So, what have I learned from this lesson? Basically, keep doing what I’m doing. By having a cause that I love, I’m devoted to the event, I have a great group of helpers that see my vision. I enable those followers to have confidence in the tasks they perform, and I hold myself and the volunteers to the highest ethical standards. Not only are we creating community within my volunteers, but also within the actual community to bring assistance to our neighbors in need after Hurricane Michael. Northouse says that the outcome of servant leadership is that my followers have greater self-actualization, they do their assigned work, and encourages the followers to become servant leaders too (2019). Nikki, one of my main volunteers, has really stepped up during this event to help me as I work full time, go to school full time, and I am organizing this event. She started as our staff photographer on the first event, and she has taken the initiative to really excel on this third event. Northouse also talks about the organizational performance under servant leadership, where the team is more effective and they go above and beyond the requests made of them (2019). I found this especially true where my volunteer crew is excited to volunteer their time to pick up donations, orchestrate drop offs, and volunteer their business’ resources as sponsors. Through this project, we are going to have a great societal impact, which Northouse mentions is a positive impact on society (2019). The first two events we held raised over $25,000 and this third event is going to be the most successful!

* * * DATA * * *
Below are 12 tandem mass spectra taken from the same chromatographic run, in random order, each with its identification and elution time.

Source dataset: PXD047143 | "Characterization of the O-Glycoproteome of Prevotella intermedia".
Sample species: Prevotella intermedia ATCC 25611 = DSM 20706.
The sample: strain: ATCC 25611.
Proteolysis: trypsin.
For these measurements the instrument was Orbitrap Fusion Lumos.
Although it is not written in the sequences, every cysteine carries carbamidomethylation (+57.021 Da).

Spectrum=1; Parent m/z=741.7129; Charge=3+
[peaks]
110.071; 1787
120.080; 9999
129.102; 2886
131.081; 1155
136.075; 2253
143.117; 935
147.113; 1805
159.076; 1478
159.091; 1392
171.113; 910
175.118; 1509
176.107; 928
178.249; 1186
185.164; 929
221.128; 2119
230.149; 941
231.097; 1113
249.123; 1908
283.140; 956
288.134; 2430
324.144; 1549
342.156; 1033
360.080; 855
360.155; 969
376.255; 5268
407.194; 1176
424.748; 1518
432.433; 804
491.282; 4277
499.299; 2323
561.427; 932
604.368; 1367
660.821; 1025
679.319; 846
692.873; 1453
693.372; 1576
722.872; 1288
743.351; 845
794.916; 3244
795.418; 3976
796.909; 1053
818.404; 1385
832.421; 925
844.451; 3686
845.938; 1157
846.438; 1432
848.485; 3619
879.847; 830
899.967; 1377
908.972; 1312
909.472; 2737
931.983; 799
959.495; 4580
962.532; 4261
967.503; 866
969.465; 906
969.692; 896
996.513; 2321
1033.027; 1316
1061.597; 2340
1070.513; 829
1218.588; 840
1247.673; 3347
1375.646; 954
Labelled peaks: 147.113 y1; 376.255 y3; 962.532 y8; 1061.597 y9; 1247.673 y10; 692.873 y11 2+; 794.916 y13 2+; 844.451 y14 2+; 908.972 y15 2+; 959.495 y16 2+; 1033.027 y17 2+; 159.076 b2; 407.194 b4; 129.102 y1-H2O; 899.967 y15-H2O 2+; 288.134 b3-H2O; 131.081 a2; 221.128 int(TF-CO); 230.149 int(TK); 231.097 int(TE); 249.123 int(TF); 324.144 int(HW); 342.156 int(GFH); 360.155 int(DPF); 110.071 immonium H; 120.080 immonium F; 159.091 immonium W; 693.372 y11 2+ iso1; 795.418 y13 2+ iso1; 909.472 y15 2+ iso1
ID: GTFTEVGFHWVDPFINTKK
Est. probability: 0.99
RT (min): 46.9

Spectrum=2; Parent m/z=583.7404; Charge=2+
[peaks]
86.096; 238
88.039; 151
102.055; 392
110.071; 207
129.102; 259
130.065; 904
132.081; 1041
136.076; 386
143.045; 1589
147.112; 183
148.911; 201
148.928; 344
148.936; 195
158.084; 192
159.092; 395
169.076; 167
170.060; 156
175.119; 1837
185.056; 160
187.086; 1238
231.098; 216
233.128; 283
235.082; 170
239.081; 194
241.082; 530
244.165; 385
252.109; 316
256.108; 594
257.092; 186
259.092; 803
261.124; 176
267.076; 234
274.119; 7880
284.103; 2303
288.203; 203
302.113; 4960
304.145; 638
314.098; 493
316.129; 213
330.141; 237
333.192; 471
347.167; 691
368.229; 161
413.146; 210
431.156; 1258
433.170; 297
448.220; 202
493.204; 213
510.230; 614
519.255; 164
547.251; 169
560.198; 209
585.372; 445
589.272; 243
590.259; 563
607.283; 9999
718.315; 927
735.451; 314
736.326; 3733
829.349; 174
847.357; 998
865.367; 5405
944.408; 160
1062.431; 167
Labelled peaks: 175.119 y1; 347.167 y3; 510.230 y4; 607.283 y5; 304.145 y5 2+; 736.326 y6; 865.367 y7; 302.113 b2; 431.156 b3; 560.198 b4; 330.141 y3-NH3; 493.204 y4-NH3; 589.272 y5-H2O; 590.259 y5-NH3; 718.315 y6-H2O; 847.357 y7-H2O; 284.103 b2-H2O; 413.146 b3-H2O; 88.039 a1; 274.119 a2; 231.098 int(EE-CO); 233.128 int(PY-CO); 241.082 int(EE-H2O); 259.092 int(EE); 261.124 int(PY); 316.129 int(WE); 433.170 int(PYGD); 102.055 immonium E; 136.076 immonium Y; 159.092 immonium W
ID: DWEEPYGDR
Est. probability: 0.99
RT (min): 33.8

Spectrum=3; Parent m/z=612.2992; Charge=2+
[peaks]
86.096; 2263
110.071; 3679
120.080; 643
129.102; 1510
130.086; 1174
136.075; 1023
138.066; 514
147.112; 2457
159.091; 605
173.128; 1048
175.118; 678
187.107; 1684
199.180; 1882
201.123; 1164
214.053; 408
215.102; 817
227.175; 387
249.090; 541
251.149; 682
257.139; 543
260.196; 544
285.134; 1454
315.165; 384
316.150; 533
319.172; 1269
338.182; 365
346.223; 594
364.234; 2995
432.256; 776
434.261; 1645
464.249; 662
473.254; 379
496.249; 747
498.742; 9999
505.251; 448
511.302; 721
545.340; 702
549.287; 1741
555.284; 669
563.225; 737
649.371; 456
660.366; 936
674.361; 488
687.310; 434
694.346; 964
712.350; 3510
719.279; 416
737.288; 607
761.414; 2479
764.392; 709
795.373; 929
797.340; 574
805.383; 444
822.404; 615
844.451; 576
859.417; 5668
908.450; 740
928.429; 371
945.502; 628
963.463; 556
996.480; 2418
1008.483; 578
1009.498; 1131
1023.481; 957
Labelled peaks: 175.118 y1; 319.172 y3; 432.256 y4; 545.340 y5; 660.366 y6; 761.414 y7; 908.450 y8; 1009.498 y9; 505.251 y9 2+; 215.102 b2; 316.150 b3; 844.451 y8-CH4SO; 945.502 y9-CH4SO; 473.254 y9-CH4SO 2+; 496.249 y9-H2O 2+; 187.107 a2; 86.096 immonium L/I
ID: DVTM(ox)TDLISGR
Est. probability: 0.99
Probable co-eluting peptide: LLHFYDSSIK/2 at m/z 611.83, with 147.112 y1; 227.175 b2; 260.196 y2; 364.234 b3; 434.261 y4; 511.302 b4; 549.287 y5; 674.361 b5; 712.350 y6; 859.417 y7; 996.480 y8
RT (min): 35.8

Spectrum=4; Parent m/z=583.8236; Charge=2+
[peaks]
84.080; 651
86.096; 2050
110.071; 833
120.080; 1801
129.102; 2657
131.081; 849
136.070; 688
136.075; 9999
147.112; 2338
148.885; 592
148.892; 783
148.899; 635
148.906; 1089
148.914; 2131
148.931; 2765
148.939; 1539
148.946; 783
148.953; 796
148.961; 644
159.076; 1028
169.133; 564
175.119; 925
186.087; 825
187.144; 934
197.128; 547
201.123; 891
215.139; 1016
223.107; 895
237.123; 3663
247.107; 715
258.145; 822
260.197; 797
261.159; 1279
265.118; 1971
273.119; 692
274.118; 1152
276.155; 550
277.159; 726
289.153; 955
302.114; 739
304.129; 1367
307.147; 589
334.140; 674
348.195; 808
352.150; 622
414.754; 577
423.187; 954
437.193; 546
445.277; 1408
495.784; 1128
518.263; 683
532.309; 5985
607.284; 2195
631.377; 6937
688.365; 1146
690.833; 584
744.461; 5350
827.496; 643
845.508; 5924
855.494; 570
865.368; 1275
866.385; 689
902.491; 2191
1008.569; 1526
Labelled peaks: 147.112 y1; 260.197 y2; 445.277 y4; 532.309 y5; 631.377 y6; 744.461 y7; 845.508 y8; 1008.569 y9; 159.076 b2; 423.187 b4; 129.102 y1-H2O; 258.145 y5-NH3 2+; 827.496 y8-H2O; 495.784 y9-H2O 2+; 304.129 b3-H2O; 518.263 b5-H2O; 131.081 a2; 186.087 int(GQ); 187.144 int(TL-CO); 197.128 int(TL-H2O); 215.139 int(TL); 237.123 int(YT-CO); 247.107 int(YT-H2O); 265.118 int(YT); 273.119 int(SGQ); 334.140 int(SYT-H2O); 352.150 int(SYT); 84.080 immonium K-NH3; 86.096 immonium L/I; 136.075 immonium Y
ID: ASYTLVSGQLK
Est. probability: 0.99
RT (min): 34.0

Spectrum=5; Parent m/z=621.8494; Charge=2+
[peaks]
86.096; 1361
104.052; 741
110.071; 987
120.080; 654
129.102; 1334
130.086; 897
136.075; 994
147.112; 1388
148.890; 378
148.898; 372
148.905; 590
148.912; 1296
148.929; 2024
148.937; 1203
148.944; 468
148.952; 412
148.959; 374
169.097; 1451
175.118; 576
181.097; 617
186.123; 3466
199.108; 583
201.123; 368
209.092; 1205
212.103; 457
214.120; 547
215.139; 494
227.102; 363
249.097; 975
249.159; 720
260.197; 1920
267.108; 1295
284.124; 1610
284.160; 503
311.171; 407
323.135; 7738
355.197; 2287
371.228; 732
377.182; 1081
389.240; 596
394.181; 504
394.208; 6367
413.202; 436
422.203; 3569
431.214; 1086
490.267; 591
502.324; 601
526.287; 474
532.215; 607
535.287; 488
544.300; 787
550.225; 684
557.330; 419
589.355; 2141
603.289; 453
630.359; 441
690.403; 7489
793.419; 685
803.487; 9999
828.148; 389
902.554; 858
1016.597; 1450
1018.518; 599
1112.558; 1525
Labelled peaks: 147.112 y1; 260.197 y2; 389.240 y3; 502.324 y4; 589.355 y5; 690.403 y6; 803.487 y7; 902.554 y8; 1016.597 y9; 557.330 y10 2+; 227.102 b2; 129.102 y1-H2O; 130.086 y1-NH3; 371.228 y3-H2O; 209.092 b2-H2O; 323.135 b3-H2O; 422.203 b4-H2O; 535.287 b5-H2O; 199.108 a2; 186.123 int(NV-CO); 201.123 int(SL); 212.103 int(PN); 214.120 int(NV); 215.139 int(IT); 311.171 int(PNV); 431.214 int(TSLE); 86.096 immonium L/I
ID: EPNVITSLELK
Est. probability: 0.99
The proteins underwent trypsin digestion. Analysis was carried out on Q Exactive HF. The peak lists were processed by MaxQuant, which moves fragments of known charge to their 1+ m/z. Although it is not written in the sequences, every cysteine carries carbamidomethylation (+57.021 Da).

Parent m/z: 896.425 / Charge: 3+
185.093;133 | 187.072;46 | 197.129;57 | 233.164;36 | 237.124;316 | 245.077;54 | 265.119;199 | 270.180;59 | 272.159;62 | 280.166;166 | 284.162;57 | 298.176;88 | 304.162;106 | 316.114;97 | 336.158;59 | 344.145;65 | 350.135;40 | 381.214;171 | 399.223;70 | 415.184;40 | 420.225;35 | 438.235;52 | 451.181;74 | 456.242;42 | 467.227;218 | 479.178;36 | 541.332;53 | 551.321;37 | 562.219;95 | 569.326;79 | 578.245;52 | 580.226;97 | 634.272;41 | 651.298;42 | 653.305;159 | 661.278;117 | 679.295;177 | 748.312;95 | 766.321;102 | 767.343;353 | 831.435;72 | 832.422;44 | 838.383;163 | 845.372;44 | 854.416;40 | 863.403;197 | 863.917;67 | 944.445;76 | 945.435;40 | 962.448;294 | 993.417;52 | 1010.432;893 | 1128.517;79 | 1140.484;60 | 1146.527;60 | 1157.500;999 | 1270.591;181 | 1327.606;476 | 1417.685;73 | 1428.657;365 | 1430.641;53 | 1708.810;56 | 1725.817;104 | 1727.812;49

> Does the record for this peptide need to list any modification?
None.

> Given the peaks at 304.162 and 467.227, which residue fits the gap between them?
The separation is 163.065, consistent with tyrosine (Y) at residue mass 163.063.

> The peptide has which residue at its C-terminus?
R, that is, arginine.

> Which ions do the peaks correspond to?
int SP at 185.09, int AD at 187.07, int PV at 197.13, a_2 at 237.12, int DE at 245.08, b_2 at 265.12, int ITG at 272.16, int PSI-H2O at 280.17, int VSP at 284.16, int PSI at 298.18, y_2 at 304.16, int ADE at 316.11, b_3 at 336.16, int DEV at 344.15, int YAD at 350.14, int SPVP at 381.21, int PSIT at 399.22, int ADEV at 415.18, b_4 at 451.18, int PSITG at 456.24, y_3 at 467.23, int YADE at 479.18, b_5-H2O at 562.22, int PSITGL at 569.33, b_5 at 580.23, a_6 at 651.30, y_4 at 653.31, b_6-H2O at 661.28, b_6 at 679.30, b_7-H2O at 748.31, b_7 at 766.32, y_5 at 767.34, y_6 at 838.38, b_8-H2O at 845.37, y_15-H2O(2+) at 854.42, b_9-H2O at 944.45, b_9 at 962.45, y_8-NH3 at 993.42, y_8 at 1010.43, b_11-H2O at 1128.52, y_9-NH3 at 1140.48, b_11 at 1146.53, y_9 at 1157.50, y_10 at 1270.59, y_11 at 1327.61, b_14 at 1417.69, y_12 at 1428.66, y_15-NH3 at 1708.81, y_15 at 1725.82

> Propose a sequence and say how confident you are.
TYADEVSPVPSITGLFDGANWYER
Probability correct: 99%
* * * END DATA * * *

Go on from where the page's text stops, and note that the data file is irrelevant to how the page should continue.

So, unbeknownst to me, I lead in a servant leadership manner for my Karuna30A events. I do lead by other methods for different situations though! Due to the nature of what Karuna does, spreading loving compassion to those in need, it seems like a perfect leadership model. I am able to encourage my volunteers to do their work and grow, I’m able to make an impact with the volunteers and the beneficiaries of the event, I’m able to act in the utmost ethical way, and have a great time helping those who need help the most.
Northouse, P.G. (2019). Leadership: Theory and practice (Eighth Edition). Los Angeles, CA: Sage.
Pennsylvania State University World Campus. (2018). PSYCH 485 Lesson 11: Servant Leadership. Retrieved from https://psu.instructure.com/courses/1942231/modules/items/25010892